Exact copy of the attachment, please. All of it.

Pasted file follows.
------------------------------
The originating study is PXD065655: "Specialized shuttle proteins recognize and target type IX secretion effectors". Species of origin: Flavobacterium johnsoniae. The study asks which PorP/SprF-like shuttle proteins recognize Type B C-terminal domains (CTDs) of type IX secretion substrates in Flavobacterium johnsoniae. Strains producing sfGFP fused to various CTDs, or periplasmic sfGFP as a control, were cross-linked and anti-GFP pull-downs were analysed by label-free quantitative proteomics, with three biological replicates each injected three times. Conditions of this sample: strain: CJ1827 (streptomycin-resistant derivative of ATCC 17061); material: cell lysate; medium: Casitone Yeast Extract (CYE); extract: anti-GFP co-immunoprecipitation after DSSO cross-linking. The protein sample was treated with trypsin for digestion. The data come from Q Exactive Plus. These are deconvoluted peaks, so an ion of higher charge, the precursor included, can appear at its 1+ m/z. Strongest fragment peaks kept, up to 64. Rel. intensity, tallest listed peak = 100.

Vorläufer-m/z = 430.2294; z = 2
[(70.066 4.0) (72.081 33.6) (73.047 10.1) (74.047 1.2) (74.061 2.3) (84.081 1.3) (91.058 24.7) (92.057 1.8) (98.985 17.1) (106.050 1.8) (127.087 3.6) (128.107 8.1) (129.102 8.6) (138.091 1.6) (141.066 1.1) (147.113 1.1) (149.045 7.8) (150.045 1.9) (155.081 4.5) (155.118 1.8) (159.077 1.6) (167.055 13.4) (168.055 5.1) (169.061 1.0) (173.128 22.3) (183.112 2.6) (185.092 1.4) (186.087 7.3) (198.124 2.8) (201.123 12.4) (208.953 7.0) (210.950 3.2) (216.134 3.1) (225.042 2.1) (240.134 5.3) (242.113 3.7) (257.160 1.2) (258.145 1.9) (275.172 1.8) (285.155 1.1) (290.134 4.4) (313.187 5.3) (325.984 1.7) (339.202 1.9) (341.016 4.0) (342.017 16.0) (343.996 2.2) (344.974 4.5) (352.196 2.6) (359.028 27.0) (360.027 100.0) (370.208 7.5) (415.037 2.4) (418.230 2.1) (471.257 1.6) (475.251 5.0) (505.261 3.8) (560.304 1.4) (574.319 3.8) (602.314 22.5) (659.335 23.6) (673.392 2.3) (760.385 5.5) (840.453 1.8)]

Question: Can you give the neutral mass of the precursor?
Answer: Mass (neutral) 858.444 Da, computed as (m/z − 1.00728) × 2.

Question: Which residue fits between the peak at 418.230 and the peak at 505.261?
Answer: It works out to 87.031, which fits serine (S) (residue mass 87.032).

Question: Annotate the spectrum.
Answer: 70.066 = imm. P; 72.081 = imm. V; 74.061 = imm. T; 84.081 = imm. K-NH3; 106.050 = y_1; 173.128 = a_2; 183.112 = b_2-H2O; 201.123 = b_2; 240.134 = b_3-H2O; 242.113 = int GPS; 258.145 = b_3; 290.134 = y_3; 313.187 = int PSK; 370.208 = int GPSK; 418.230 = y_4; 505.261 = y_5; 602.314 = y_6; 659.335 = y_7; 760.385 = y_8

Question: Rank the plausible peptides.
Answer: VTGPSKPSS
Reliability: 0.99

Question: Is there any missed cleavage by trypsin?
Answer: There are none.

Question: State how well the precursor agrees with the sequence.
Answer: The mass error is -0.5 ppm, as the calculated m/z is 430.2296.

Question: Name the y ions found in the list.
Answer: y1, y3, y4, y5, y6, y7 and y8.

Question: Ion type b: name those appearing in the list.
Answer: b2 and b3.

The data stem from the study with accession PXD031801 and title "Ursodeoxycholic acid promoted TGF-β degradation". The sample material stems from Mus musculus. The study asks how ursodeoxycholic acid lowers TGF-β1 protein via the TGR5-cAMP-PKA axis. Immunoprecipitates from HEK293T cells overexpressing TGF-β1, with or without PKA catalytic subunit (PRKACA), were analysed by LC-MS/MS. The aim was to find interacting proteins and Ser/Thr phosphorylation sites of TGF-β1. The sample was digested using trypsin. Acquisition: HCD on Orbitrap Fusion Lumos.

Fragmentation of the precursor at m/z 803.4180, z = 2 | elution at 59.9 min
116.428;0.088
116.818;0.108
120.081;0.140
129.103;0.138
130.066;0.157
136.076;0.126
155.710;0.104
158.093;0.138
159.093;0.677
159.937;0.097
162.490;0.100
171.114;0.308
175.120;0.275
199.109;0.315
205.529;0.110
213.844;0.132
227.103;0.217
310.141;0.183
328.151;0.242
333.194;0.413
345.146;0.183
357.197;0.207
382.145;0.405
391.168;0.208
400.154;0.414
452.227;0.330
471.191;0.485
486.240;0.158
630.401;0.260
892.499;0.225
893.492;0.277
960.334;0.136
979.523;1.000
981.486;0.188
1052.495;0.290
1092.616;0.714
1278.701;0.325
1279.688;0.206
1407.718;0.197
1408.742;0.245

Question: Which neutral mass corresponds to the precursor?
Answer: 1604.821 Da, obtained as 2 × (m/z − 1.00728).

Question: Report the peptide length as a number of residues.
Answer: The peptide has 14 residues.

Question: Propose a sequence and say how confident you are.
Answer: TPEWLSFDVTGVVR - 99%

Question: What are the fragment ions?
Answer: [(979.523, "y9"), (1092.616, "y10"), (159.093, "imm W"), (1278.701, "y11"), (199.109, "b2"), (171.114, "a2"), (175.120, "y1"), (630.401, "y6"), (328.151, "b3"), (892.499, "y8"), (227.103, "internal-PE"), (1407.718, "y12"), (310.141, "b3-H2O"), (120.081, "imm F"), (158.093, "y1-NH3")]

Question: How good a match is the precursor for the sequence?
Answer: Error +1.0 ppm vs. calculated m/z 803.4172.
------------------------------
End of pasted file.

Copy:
The originating study is PXD065655: "Specialized shuttle proteins recognize and target type IX secretion effectors". Species of origin: Flavobacterium johnsoniae. The study asks which PorP/SprF-like shuttle proteins recognize Type B C-terminal domains (CTDs) of type IX secretion substrates in Flavobacterium johnsoniae. Strains producing sfGFP fused to various CTDs, or periplasmic sfGFP as a control, were cross-linked and anti-GFP pull-downs were analysed by label-free quantitative proteomics, with three biological replicates each injected three times. Conditions of this sample: strain: CJ1827 (streptomycin-resistant derivative of ATCC 17061); material: cell lysate; medium: Casitone Yeast Extract (CYE); extract: anti-GFP co-immunoprecipitation after DSSO cross-linking. The protein sample was treated with trypsin for digestion. The data come from Q Exactive Plus. These are deconvoluted peaks, so an ion of higher charge, the precursor included, can appear at its 1+ m/z. Strongest fragment peaks kept, up to 64. Rel. intensity, tallest listed peak = 100.

Vorläufer-m/z = 430.2294; z = 2
[(70.066 4.0) (72.081 33.6) (73.047 10.1) (74.047 1.2) (74.061 2.3) (84.081 1.3) (91.058 24.7) (92.057 1.8) (98.985 17.1) (106.050 1.8) (127.087 3.6) (128.107 8.1) (129.102 8.6) (138.091 1.6) (141.066 1.1) (147.113 1.1) (149.045 7.8) (150.045 1.9) (155.081 4.5) (155.118 1.8) (159.077 1.6) (167.055 13.4) (168.055 5.1) (169.061 1.0) (173.128 22.3) (183.112 2.6) (185.092 1.4) (186.087 7.3) (198.124 2.8) (201.123 12.4) (208.953 7.0) (210.950 3.2) (216.134 3.1) (225.042 2.1) (240.134 5.3) (242.113 3.7) (257.160 1.2) (258.145 1.9) (275.172 1.8) (285.155 1.1) (290.134 4.4) (313.187 5.3) (325.984 1.7) (339.202 1.9) (341.016 4.0) (342.017 16.0) (343.996 2.2) (344.974 4.5) (352.196 2.6) (359.028 27.0) (360.027 100.0) (370.208 7.5) (415.037 2.4) (418.230 2.1) (471.257 1.6) (475.251 5.0) (505.261 3.8) (560.304 1.4) (574.319 3.8) (602.314 22.5) (659.335 23.6) (673.392 2.3) (760.385 5.5) (840.453 1.8)]

Question: Can you give the neutral mass of the precursor?
Answer: Mass (neutral) 858.444 Da, computed as (m/z − 1.00728) × 2.

Question: Which residue fits between the peak at 418.230 and the peak at 505.261?
Answer: It works out to 87.031, which fits serine (S) (residue mass 87.032).

Question: Annotate the spectrum.
Answer: 70.066 = imm. P; 72.081 = imm. V; 74.061 = imm. T; 84.081 = imm. K-NH3; 106.050 = y_1; 173.128 = a_2; 183.112 = b_2-H2O; 201.123 = b_2; 240.134 = b_3-H2O; 242.113 = int GPS; 258.145 = b_3; 290.134 = y_3; 313.187 = int PSK; 370.208 = int GPSK; 418.230 = y_4; 505.261 = y_5; 602.314 = y_6; 659.335 = y_7; 760.385 = y_8

Question: Rank the plausible peptides.
Answer: VTGPSKPSS
Reliability: 0.99

Question: Is there any missed cleavage by trypsin?
Answer: There are none.

Question: State how well the precursor agrees with the sequence.
Answer: The mass error is -0.5 ppm, as the calculated m/z is 430.2296.

Question: Name the y ions found in the list.
Answer: y1, y3, y4, y5, y6, y7 and y8.

Question: Ion type b: name those appearing in the list.
Answer: b2 and b3.

The data stem from the study with accession PXD031801 and title "Ursodeoxycholic acid promoted TGF-β degradation". The sample material stems from Mus musculus. The study asks how ursodeoxycholic acid lowers TGF-β1 protein via the TGR5-cAMP-PKA axis. Immunoprecipitates from HEK293T cells overexpressing TGF-β1, with or without PKA catalytic subunit (PRKACA), were analysed by LC-MS/MS. The aim was to find interacting proteins and Ser/Thr phosphorylation sites of TGF-β1. The sample was digested using trypsin. Acquisition: HCD on Orbitrap Fusion Lumos.

Fragmentation of the precursor at m/z 803.4180, z = 2 | elution at 59.9 min
116.428;0.088
116.818;0.108
120.081;0.140
129.103;0.138
130.066;0.157
136.076;0.126
155.710;0.104
158.093;0.138
159.093;0.677
159.937;0.097
162.490;0.100
171.114;0.308
175.120;0.275
199.109;0.315
205.529;0.110
213.844;0.132
227.103;0.217
310.141;0.183
328.151;0.242
333.194;0.413
345.146;0.183
357.197;0.207
382.145;0.405
391.168;0.208
400.154;0.414
452.227;0.330
471.191;0.485
486.240;0.158
630.401;0.260
892.499;0.225
893.492;0.277
960.334;0.136
979.523;1.000
981.486;0.188
1052.495;0.290
1092.616;0.714
1278.701;0.325
1279.688;0.206
1407.718;0.197
1408.742;0.245

Question: Which neutral mass corresponds to the precursor?
Answer: 1604.821 Da, obtained as 2 × (m/z − 1.00728).

Question: Report the peptide length as a number of residues.
Answer: The peptide has 14 residues.

Question: Propose a sequence and say how confident you are.
Answer: TPEWLSFDVTGVVR - 99%

Question: What are the fragment ions?
Answer: [(979.523, "y9"), (1092.616, "y10"), (159.093, "imm W"), (1278.701, "y11"), (199.109, "b2"), (171.114, "a2"), (175.120, "y1"), (630.401, "y6"), (328.151, "b3"), (892.499, "y8"), (227.103, "internal-PE"), (1407.718, "y12"), (310.141, "b3-H2O"), (120.081, "imm F"), (158.093, "y1-NH3")]

Question: How good a match is the precursor for the sequence?
Answer: Error +1.0 ppm vs. calculated m/z 803.4172.